the Intestinal Apocalypse Monthly Apparel Bazaar

Intestinal Apocalypse Monthly, May 2010back to archive

We lead off with Bite. Chew. Mull., recent winner of a James Mustache Award for Best Monthly San Francisco Taqueria Recap. (We someday aspire to a James Beard Award.)

Dear Beano isn't any less ridiculous than the last time you looked at it.

Then it's Obstinate Reader Commentary, our most "transparent" feature.

And be sure to check this month's (epilogue) closely for exploding beans. Wear dark clothes.

Kindly pull up a food.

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Those of you bummed by our suddenly road-feverish panel's recent three-week disappearing act will be positively crestfallen by what's coming this May and June: seven weeks on leave from Burritotown, California. We'll miss the slabular trappings of home more than almost anything, but that doesn't mean we'll be desperately slumming it at Chipotle in Lincoln or Qdoba in Dubuque.

Do not wait up for a June Intestinal Apocalypse Monthly. It will not be home until July. Hold the fort.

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"We almost wanted this burrito to fall apart just to see how many cubic feet of rice had been stuffed inside."
--> Taq. Viva Zapata, 1/28/2005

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We Used Computers for This

We may have made only six taqueria visits in April, but it certainly didn't come at the expense of surprising moments. A couple of previously underwhelming burrito purveyors -- Taco Stop and Zapata Mexican Grill -- ratcheted up major mustache credibility, while the other places we knocked over throughout the month found fresh and exciting ways to let us down, from bucketfuls of grease at El Taco Loco to undesirable animal parts at La Alteña. Another unpredictable month like this and you may see us break out our dusty old ouija board for taqueria performance predictions.

TAQ. REINA'S (South of Market), 4/11/2010, Super Carne Asada: 7.25 mustaches
Never mind this drab burrito's serious ingredient segregation issues or its horrific dearth of both beans and salsa. Rather, please explain the oversize, utterly bizarre folk-art portrait of His Gavness that dominates the back wall of this less than lively taqueria's dining room.

TLALOC SABOR MEXICANO (Financial District), 4/15/2010, Super Carnitas: 6.67 mustaches
$8.75 for soft-serve carnitas, middling intangibility, and a shriveled tortilla? Only in the Financial District.

TAQ. EL TACO LOCO (Mission), 4/18/2010, Super al Pastor: 7.58 mustaches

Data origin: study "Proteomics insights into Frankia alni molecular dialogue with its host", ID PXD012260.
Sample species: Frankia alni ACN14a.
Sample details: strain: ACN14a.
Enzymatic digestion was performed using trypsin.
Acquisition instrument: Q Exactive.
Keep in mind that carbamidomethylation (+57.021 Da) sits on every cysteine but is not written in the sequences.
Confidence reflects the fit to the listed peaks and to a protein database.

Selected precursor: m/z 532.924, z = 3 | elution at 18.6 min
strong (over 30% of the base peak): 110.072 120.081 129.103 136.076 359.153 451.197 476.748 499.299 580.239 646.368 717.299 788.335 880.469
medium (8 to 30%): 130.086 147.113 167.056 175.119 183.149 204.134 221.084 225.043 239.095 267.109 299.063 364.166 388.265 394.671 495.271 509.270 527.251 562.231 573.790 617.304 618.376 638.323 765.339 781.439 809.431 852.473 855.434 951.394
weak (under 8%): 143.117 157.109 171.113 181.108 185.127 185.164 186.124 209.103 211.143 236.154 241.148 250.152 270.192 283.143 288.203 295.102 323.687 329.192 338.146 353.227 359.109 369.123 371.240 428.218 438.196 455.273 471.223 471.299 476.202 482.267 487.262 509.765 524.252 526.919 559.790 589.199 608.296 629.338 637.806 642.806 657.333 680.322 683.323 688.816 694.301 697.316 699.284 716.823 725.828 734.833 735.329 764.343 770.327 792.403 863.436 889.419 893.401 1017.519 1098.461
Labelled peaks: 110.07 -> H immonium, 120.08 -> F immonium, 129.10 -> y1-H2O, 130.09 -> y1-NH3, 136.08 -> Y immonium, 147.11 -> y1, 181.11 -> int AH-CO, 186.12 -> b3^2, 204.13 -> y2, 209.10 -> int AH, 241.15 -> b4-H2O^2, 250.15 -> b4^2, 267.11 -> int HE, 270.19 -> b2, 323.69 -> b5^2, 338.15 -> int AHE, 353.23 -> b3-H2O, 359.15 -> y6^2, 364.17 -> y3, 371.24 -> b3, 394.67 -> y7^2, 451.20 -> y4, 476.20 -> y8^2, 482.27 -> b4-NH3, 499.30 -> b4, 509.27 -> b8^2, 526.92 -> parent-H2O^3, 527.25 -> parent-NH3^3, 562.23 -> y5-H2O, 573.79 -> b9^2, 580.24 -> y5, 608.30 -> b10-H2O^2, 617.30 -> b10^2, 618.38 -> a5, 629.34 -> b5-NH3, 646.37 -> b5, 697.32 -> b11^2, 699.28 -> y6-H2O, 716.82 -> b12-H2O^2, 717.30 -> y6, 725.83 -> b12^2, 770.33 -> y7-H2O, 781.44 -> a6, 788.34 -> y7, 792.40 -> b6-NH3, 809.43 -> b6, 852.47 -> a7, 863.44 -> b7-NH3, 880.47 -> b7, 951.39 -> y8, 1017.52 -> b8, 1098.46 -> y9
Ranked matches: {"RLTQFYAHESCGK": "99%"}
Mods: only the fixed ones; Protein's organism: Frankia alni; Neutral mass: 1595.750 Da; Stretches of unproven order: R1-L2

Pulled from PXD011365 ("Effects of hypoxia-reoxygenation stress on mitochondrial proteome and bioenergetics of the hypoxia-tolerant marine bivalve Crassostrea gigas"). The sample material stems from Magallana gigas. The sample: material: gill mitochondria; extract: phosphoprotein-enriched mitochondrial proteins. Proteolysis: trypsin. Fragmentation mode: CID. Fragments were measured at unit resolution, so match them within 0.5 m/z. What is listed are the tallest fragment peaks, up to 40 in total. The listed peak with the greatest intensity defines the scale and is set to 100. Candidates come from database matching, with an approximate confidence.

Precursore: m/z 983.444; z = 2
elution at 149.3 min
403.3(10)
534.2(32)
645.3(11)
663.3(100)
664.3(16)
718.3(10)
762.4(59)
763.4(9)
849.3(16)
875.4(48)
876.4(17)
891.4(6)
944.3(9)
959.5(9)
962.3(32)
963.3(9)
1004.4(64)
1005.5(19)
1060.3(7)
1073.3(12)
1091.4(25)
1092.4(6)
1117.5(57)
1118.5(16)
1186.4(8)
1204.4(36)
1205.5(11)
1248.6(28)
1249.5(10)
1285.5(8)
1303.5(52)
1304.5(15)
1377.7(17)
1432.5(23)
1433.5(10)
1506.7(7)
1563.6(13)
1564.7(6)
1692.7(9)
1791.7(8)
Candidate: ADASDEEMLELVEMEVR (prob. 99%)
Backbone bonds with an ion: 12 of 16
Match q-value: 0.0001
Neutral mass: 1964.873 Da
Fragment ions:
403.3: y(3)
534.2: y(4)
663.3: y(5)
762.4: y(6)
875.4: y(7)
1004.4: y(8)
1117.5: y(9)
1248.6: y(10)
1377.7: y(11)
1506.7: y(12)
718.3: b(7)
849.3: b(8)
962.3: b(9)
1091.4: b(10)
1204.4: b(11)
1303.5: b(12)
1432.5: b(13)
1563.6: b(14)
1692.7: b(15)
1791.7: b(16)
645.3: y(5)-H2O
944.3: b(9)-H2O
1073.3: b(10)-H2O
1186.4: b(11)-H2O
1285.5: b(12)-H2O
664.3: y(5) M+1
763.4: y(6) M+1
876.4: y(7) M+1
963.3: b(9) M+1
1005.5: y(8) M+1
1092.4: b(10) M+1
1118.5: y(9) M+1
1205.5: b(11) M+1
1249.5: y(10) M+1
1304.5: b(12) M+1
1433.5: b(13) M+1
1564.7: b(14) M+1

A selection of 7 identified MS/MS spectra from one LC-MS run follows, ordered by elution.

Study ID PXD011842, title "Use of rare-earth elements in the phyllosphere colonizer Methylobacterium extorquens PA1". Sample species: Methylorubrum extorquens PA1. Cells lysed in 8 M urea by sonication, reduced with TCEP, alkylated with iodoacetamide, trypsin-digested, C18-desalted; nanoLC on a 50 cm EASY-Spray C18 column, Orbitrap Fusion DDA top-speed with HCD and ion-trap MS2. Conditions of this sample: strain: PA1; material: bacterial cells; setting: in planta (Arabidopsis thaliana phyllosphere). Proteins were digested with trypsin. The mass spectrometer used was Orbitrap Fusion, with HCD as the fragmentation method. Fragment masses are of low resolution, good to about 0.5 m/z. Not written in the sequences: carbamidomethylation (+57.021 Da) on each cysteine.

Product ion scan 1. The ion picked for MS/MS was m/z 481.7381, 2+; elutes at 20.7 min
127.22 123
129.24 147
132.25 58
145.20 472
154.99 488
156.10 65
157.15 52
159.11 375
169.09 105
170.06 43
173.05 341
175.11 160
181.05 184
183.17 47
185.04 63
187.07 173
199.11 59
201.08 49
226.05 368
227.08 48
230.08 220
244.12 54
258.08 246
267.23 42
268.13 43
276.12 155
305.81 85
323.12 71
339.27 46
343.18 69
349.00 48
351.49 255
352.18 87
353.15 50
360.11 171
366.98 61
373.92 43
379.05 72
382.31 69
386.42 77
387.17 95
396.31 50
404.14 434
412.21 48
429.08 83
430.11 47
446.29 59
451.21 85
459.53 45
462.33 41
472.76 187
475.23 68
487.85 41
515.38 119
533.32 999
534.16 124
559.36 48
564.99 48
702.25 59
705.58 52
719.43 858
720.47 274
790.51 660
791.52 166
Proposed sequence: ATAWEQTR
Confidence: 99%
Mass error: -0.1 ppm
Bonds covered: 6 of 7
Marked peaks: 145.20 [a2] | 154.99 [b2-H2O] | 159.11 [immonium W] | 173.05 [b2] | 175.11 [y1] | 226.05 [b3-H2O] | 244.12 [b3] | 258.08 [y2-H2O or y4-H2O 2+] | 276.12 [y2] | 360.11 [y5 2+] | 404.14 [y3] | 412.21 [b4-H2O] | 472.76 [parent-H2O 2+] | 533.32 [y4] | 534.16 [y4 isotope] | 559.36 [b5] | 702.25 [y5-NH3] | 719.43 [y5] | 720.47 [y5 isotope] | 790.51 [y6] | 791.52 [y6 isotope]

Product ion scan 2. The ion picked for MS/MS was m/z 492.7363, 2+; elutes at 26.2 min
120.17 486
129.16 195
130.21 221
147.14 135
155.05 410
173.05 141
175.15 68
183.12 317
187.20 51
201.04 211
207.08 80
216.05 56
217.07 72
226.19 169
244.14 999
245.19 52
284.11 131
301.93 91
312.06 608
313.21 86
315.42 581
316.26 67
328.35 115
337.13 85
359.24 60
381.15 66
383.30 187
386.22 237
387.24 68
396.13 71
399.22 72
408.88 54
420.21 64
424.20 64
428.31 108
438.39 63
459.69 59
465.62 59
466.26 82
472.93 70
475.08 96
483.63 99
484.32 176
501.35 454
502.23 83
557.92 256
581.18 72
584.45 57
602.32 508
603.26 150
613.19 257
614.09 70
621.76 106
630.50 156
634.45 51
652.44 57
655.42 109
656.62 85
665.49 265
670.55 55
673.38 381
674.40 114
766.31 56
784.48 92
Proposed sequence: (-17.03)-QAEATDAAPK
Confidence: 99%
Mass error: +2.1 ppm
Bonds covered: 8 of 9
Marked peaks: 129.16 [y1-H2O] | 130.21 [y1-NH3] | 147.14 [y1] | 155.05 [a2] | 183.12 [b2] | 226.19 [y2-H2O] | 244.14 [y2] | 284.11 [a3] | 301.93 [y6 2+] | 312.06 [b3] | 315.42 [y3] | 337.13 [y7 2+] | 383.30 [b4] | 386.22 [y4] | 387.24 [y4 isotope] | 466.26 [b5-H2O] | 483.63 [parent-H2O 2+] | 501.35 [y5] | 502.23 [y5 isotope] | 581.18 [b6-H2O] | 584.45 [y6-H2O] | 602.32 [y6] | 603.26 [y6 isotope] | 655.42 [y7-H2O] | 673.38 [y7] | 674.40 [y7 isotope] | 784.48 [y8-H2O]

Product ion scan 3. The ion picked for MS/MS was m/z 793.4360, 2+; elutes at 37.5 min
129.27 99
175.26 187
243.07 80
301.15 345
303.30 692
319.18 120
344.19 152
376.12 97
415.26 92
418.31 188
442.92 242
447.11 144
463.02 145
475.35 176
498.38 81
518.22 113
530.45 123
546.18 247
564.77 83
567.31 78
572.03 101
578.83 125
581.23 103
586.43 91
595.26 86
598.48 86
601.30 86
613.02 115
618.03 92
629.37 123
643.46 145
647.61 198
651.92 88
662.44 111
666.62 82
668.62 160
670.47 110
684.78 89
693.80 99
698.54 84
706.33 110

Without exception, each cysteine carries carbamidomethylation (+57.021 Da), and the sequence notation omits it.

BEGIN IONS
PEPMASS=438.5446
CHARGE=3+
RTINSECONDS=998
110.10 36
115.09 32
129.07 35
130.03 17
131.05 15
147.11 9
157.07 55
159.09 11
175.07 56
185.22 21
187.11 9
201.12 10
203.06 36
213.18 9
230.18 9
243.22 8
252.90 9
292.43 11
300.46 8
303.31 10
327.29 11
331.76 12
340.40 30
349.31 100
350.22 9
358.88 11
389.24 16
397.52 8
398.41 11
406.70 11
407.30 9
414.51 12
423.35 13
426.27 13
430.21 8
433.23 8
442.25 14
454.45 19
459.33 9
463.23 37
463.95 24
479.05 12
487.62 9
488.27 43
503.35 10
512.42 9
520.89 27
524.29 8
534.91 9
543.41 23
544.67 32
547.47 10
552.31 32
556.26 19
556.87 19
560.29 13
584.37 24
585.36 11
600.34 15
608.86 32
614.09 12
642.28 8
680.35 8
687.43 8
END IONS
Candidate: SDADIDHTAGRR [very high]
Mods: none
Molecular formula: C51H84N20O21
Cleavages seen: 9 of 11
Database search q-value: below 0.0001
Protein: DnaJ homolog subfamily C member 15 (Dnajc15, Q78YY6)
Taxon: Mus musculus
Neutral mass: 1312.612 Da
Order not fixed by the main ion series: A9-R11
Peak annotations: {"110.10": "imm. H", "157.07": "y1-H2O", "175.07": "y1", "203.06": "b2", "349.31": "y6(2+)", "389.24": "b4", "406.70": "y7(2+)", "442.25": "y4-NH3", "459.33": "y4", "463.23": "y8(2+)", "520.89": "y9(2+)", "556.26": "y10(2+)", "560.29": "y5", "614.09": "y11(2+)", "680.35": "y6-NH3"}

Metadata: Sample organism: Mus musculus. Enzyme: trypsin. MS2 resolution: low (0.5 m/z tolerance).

The Crazy Taco's pork sure was well-grilled, but what it lacked in flavor punch it tried to make up for in grease-throwing. It pretty much succeeded.

TACO STOP (Bayshore), 4/22/2010, Super Carnitas: 8.50 mustaches
In the wake of this burrito's brilliantly grilled tortilla and ten-mustache sweep of hot bites, Taco Stop now sits poised to dominate the lucrative Bayshore slabwagon market. Slab of the Month, April 2010.

ZAPATA MEXICAN GRILL (Castro), 4/26/2010, Special Chile Verde Pork: 8.42 mustaches
In a single 8.42-mustache swoop, this shockingly delicious effort yanked this newly re-branded shop out of sub-mediocrity's ghetto. Hats off to Zapata's kitchen for finally sidestepping the scourge of lukewarm bites.

TAQ. LA ALTEÑA (Mission/29th St.) (Mission), 4/30/2010, Super Chile Colorado Pork: 7.08 mustaches
Repeated cartilage discoveries. Repeated! And so our burrito-eating month concludes with our vegetarian and vegan readers having the last laugh.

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"We spent 15-plus bites on the deck of El Tepa's SS Steady-Truckin' Shruggery, and while the ride certainly didn't make us seasick or anything, it was hardly the Love Boat."
--> El Tepa, 3/4/2009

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Because "Dear John" Remains Trademarked by a Swiss Conglomerate

There's this guy. He has a desk down on accounting's floor. Doesn't seem like he's there all that much, though. The company hired him back in, like, 1966, when this whole burrito thing was just starting to make waves in SF. You could say he was an early adopter.

He answers reader e-mail, but that's pretty much all he does anymore. He's kind of getting up there in years. People think he's kind of a grouch.